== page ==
William Wilberforce: The Christian Politician|
A Look at How His Faith Influenced His Career and the Abolishment of Slavery|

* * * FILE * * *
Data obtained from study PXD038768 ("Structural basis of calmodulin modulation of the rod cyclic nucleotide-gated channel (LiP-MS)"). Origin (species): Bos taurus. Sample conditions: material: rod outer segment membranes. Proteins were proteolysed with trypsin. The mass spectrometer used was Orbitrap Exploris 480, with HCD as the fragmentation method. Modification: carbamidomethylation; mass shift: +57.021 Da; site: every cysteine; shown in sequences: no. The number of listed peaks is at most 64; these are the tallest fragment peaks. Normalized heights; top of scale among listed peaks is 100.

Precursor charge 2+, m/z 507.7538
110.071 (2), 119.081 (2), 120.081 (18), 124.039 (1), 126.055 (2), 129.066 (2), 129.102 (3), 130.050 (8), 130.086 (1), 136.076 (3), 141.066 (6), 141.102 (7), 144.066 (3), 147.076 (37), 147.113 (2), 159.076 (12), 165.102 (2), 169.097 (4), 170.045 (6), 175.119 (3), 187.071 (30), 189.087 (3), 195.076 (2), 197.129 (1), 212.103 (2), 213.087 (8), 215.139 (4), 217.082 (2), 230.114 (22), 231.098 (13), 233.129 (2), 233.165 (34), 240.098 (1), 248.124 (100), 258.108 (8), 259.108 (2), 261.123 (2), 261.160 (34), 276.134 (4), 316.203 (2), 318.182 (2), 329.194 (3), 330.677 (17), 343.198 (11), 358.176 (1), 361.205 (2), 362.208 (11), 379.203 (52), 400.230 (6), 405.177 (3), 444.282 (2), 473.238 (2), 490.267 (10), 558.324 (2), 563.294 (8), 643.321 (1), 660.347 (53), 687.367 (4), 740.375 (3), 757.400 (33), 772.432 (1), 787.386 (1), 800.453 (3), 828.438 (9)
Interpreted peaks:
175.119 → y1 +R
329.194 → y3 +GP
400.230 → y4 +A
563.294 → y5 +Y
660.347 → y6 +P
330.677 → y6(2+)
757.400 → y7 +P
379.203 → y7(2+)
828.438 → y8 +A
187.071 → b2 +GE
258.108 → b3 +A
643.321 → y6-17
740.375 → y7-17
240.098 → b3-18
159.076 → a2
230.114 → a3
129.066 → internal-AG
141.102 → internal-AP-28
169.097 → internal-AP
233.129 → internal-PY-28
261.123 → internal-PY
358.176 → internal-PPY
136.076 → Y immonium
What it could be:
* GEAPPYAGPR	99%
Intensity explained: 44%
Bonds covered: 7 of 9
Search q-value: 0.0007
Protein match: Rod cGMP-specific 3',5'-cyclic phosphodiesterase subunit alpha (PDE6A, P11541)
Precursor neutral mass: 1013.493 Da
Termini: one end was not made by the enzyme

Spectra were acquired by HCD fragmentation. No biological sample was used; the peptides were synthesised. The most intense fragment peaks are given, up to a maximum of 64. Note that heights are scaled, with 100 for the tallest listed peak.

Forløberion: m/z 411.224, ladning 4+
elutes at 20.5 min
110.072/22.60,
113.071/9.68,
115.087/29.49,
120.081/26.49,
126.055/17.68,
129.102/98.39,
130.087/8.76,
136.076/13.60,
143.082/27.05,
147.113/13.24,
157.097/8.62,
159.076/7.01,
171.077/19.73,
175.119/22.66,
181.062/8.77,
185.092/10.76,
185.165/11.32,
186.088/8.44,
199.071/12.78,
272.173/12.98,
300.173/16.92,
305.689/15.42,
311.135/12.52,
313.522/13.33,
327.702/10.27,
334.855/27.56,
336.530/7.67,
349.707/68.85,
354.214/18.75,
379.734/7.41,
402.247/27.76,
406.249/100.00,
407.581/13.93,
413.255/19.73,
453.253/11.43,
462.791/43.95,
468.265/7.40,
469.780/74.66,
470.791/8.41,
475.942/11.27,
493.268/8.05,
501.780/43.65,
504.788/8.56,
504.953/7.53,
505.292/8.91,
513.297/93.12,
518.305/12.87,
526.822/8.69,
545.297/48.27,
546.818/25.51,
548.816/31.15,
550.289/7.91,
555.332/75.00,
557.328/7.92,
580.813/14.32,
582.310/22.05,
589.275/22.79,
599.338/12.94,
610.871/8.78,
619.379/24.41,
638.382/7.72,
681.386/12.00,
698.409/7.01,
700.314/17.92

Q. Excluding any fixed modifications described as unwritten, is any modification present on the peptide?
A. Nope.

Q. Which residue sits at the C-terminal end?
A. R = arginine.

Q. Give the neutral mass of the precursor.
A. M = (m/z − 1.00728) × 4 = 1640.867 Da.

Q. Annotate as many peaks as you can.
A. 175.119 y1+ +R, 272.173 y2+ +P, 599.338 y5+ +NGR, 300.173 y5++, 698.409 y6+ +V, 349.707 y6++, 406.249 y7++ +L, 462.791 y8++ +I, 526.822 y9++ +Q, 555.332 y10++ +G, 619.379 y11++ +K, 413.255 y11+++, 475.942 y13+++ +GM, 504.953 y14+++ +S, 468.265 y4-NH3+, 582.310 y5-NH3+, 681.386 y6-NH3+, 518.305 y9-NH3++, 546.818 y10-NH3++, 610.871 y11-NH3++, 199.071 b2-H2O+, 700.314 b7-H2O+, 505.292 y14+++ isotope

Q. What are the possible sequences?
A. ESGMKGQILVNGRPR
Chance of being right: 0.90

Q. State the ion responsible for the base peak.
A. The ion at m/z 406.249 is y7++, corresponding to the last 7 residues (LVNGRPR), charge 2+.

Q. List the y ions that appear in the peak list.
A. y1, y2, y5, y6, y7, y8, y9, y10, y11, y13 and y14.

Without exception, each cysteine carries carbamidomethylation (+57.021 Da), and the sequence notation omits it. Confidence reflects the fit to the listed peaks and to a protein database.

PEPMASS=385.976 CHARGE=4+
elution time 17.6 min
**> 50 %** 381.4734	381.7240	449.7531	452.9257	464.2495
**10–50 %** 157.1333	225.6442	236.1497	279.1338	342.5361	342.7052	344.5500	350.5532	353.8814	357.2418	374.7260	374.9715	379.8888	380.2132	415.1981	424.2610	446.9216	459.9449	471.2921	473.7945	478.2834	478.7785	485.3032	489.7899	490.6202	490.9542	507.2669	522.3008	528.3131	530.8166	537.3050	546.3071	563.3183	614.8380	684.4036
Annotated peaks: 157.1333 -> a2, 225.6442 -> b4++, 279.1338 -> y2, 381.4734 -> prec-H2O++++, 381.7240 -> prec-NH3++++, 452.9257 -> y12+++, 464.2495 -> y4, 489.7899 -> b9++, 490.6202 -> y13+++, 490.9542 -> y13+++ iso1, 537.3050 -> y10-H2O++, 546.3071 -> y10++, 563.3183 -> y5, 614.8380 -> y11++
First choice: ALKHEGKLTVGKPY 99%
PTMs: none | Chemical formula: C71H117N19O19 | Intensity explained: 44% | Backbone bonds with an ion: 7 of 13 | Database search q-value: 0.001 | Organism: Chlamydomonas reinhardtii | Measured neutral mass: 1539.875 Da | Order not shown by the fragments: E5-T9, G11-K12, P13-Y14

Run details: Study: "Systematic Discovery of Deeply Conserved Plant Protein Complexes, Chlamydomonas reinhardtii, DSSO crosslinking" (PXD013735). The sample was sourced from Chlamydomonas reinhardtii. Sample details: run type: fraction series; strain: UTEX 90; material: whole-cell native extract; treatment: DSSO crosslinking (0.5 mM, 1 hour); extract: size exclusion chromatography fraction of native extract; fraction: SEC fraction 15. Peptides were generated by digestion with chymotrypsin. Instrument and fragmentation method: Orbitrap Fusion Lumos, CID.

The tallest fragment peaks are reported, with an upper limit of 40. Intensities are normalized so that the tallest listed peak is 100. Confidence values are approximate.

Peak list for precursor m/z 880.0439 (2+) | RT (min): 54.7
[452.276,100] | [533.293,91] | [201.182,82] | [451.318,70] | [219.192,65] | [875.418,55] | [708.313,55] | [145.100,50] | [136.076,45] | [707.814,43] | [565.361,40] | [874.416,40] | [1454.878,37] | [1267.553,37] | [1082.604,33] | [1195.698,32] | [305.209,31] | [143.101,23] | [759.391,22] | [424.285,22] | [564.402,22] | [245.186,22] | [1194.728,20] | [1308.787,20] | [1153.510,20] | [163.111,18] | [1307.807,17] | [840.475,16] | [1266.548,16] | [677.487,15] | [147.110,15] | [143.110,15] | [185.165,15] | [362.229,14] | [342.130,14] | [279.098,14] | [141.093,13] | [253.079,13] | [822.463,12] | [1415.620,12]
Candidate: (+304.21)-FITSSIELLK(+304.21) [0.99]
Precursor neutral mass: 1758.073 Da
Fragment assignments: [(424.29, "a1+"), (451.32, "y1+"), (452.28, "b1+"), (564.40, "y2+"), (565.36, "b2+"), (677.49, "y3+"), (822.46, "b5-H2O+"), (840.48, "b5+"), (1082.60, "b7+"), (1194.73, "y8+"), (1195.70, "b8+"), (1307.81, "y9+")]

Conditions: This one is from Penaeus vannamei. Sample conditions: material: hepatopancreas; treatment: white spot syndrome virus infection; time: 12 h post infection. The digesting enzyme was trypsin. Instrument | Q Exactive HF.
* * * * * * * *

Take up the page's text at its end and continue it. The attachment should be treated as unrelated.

“They took me in the night, ripped me away from my family. Tried my wrists and took my dignity. I was sold for coins like we sell cattle; my ‘owner’ led me to a ship with hundreds more like me, I was cuffed to another, feet to wrists to neck. We were forced on board and sent in between decks and into apartments. As we set out for sea and the days pass, at night I lay in my own waste and during the day I feel nothing but pain and hear nothing but the splash of the waves and the moaning of the others” (Falconbridge 1788) (Ioan Gruffudd 2006). This account of the experience of a slave does not come close to enforcing the reality of the brutality of what these slaves went through. This is, however, what William Wilberforce spent his entire political career, and until his death, to abolish. Through his faith and prominence in the British government in the late 1700s through to the early 1800s he was determined to end this brutality against fellow human beings. In the film Amazing Grace, Wilberforce’ political career was depicted as a great success by his belief in God, his determination, ability to speak in public persuasively with prominence and passion, and the support of his friends and wife; and in this success he was able to fulfill his dream and calling to forever abolish slave trade in the British Empire. In the 2006 film Amazing Grace, director Michael Apted, tells the story of William Wilberforce and his journey from becoming an evangelical Christian and politician, through his movement in parliament for the abolishment of slavery to his success in the abolishment and his death. His character and career is beautifully depicted through his acts and in the way works his way through British parliament in order to fulfill his dream (or calling) of ending the transatlantic slave trade. The film also depicts the influence different people had in his life as a Christian politician. Since his birth in 1759 he lived in pre-Victorian England until his death in 1833. He was actively taking part in parliament from 1780 to 1825, which was time where the upper-class expressed outward Christianity, but also took part in gambling and duelling (White 2008). In 1787 was when Wilberforce seriously started to take part in government; wrote in his diary: "God Almighty has set before me two great objects, the suppression of the slave trade and the reformation of manners" (Windschuttle 2008) (Colson and Morse 2007); these are the two things he would eventually make a great difference in. At the start of his career in 1780, Wilberforce was just like the other upper-class men in high positions. He visited gentleman’s clubs almost every night, gambling and drinking late into the night. He also became famous for singing at the parties he went to and had a good singing voice (Windschuttle 2008). Wilberforce converted to evangelical Christianity at the age of twenty six. “He underwent a process of self-examination, doubt, agony and awakening” (Windschuttle 2008). In the film, he was sitting in a field behind his house early in the morning. He was confused, but sure that faith was the path he was supposed to take, and he professed this in a letter to his good friend and soon to be Prime Minister of England, William Pitt (Ioan Gruffudd 2006). Pitt wanted Wilberforce on his side in government, so he introduced him to some people, including Thomas Clarkson, a slave trade abolitionist all over the world, and Olaudah Equiano, an African who was taken into slavery as a child, bought his freedom and wrote an account of his own experiences in his autobiography called The Interesting Narrative of the Life of Olaudah Equian. This introduction would be the beginning of the Committee for the Abolition of the Slave Trade. It was this new committee that opened Wilberforce’s eyes to the possibility of combining his...